The colder weather indicates the end of the year is near, which means a plethora of “best albums of 2012” lists, which I love. As much as I live to pour over these lists, 2012 was a big year for music, and a lot of great albums were put out, but many of them might get lost in the shuffle because they weren’t released as recently as the slew of very good fall albums.
To attempt to give these records their time, here is a list of my top 10 albums released in the first half of 2012, in no particular order.
Tennis – “Young and Old”
I think I’ve mentioned this album either in this space or referenced it in album reviews multiple times, but if there is a God, this record will be part of 2012’s musical identity, despite the fact it draws a lot from late ’50s and early ’60s pop. It’s a trip down memory lane, as paradoxical as “Back to the Future.”
Death Grips – “The Money Store”
The alternative hip-hop group has been making headlines recently for the cover of their newest album, “No Love Deep Web,” which is quite phallic, but their first album of 2012 is probably the stronger of the two. Powered by the rapid-fire delivery of “Get Got” and the thumping synth chorus of “The Fever (Aye Aye),” “The Money Store” challenges the definition of hip-hop and positioned Death Grips as the Animal Collective of rap.
The Tallest Man on Earth – “There’s No Leaving Now”
The Swedish folkster, noted for his vocal similarities to Bob Dylan, continues to shine in a primarily acoustic fashion on his latest effort. As lead single “1904” demonstrates, his bare-bones sound benefits from added strings and other subtle elements that aren’t as drastic as when Dylan went electric.
The Men – “Open Your Heart”
Whoever said punk is dead is full of it. The Men have kept it alive while altering it and making it something better. Although the punctual, energetic numbers are fantastic, the highlight is the 14-minute duo of “Country Song” and “Oscillation,” which starts as an exploration of a single, midtempo riff and ends with an epic punk buildup.
M. Ward – “A Wasteland Companion”
Often cited as one half of She and Him along with Zooey Deschanel, M. Ward has an established career in his own right. Although a soft, acoustic strummer at his core, his latest album explores indie music, angsty rock and ’50s pop, with Ward managing to sound competent with each endeavor.
Electric Guest – “Mondo”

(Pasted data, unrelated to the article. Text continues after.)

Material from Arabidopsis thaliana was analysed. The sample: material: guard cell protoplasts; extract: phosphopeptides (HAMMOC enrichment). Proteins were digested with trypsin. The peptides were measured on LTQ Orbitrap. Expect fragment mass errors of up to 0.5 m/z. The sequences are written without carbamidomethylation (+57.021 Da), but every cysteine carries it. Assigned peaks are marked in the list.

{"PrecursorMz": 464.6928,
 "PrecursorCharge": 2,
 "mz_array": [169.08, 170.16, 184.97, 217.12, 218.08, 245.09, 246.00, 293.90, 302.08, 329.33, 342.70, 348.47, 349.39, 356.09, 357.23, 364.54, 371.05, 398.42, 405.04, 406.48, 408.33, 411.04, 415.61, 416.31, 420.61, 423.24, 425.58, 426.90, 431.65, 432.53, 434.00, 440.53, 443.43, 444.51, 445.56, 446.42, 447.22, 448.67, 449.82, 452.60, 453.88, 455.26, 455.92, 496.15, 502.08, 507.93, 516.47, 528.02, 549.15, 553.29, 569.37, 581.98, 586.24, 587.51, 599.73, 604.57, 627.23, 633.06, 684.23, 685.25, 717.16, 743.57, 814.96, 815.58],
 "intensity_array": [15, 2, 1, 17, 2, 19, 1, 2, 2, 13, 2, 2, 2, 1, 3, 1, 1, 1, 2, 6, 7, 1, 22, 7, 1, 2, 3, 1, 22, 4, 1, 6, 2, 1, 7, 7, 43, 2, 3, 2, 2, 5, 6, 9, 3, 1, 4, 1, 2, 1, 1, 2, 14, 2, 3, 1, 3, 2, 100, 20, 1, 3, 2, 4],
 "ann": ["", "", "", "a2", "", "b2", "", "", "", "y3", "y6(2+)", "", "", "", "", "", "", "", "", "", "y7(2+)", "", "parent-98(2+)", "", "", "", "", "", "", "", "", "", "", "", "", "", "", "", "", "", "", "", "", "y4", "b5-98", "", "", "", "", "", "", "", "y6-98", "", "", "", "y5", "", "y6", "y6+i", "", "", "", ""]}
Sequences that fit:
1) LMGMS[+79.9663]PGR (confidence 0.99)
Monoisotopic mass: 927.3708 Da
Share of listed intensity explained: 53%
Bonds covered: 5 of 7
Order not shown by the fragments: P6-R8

Featuring Asa Taccone, brother of Lonely Island member Jorma Taccone, “Mondo” is a beautiful indie pop album that is the home of “This Head I Hold,” which will likely end up being crowned the catchiest song of the year. The rest of the record is similarly engaging and one of the year’s best albums to have flown largely under the radar.
Lotus Plaza – “Spooky Action at a Distance”
Fans of Deerhunter’s exceptional 2010 album “Halcyon Digest” will see the latest solo album from the group’s guitarist as a breath of fresh air. Most of “Spooky Action” is similar in tone to the Deerhunter song “Desire Lines,” which is a slice of midtempo, chill-out-yet-driving indie glory.
Edward Sharpe and the Magnetic Zeros – “Here”
Spearheaded by the ’50s rock’n’roll/folk single “Man On Fire,” the latest album from the hippy collective has much of the whimsy and alternative energy as their disheveled and carefree stage presence would have you believe. The authenticity of their personas are up for debate, but the ease and joy of this record are not.
Beach House – “Bloom”
If you’re not clear on what “dream pop” means — or what it should mean — “Bloom” is a fine example of everything that’s right with the genre. Each track both as driving purpose and is cool with just hanging out and exploring the sonic space it’s been given.
Dr. John – “Locked Down”
You’d think a Rock and Roll Hall of Fame inductee, active since the ’50s, wouldn’t have anything left to accomplish, but the 71-year-old bayou bluesman recruited Black Keys frontman Dan Auerbach to produce his new album, a consistent and exemplary blues-rock record that doesn’t sound like it was made by a B.B. King disciple. If you give this a listen and you find it intriguing, Dr. John is actually performing on campus at the CCA Nov. 7.